‘Timing’ not perfect, but backed by serious talent

By Heather Skrip

Sept. 23 served as opening night for a new production put on by the School of Theatre and Dance.

“All in the Timing,” by David Ives and directed by Josh Anderson, features five cast members in a series of six individual one-act plays. Hailed as a series of humorous endeavors, the show did not disappoint.

“Sure Thing” began the night and provided an insightful, albeit strange, look into first encounters. Imagine most of your awkward moments that take place in a public setting acted out by enthusiastic theatre students and you will get this one. It’s easy to follow and sure to emit chuckles; yet it provides a psychological look into the art of small talk.

“Words, Words, Words” on the other hand, seemed to have missed the ride on the humor train. This act features three chimps forced to write Hamlet; yes, it is as dull as it sounds. Sadly the only amusing parts of this scene were the actors.

“Universal Language” fortunately, unlike its predecessor, is hilarious. A made-up language featuring combinations of foreign words, American icons and simple gibberish makes it seem as if you stepped into “The Sims” video game, where the characters are overly-enthusiastic. This one-act provides an ideal mixture of sincerity and humor; by the end of it, you are likely to find yourself speaking or thinking in Unamunda.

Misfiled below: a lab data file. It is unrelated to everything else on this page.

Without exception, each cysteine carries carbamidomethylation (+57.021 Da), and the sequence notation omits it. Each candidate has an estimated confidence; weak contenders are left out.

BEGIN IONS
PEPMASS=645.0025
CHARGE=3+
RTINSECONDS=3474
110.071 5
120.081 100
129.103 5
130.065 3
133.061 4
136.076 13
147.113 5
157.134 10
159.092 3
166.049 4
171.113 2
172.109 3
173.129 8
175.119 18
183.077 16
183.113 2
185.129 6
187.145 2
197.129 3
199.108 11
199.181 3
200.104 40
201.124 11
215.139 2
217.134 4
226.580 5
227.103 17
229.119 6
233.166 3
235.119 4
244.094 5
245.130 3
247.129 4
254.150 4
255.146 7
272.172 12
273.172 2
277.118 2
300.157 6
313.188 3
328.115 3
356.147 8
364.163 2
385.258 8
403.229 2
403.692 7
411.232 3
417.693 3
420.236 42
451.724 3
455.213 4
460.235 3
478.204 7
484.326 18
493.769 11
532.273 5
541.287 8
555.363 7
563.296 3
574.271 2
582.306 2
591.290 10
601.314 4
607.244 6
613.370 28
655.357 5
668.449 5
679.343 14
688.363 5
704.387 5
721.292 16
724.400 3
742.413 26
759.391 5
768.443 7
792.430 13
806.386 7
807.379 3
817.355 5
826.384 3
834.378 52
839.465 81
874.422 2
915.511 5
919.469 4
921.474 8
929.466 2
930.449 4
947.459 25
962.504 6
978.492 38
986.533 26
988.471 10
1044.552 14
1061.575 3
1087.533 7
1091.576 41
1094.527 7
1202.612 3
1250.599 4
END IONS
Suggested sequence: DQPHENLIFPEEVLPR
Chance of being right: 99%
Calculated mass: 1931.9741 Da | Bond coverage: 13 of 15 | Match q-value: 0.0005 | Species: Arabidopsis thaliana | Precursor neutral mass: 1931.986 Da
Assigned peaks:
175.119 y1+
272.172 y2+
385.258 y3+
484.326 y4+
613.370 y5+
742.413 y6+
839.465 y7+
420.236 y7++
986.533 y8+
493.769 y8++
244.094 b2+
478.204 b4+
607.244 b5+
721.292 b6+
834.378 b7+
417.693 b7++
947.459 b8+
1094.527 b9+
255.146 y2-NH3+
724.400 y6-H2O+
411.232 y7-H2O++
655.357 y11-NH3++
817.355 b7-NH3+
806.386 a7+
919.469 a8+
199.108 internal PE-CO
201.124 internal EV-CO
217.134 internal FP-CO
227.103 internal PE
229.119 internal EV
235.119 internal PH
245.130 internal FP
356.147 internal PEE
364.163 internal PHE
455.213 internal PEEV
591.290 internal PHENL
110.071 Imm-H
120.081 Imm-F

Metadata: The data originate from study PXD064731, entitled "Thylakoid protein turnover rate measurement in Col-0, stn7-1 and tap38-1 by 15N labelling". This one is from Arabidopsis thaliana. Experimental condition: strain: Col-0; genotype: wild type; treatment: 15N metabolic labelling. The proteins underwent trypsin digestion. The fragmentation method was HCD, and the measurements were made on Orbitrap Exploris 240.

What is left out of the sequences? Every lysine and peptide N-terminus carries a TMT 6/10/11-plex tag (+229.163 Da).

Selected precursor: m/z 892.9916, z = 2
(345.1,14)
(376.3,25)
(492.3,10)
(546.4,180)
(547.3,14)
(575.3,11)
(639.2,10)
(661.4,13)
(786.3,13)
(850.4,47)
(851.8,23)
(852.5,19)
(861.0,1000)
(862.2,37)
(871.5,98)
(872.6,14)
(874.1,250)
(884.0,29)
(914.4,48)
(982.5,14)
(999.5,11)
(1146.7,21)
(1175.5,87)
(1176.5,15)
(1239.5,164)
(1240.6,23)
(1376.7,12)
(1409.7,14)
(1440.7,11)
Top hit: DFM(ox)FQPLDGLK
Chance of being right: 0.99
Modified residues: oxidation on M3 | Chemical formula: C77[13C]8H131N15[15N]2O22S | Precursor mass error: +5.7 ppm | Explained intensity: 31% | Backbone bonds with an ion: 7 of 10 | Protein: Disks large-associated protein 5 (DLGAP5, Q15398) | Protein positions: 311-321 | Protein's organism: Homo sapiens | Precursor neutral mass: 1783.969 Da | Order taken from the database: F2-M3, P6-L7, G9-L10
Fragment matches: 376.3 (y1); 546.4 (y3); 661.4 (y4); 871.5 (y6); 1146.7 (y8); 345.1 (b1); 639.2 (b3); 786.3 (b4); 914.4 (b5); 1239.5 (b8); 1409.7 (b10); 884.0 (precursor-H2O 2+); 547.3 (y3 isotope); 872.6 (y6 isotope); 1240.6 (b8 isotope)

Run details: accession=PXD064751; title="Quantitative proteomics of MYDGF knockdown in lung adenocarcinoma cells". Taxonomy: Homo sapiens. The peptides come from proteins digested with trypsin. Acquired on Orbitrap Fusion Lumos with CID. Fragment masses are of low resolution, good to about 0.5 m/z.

“The Philadelphia” was an act all of its own. Props to Jeremy Staple for acting in such an intense, convincing manner that laughing at his outbursts seems like the only option in this otherwise depressing tale of nothing going the way it ought to. Don’t be surprised if you start wondering whether you woke up in Philadelphia, Los Angeles or even the dreaded Cleveland tomorrow morning.

As if to tie the series to the name of the play, the last scene, “Philip Glass Buys a Loaf of Bread” throws audience members into a weird, time-skewed universe. Sadly, the incessant repetition of words and marching becomes obnoxious within the first five seconds.

In the end, this play is well worth seeing, if only for the enthusiasm and personality all of its actors put into each scene. Although not every one of the six one-acts may be considered humorous to every audience member, laughter is sure to ensue.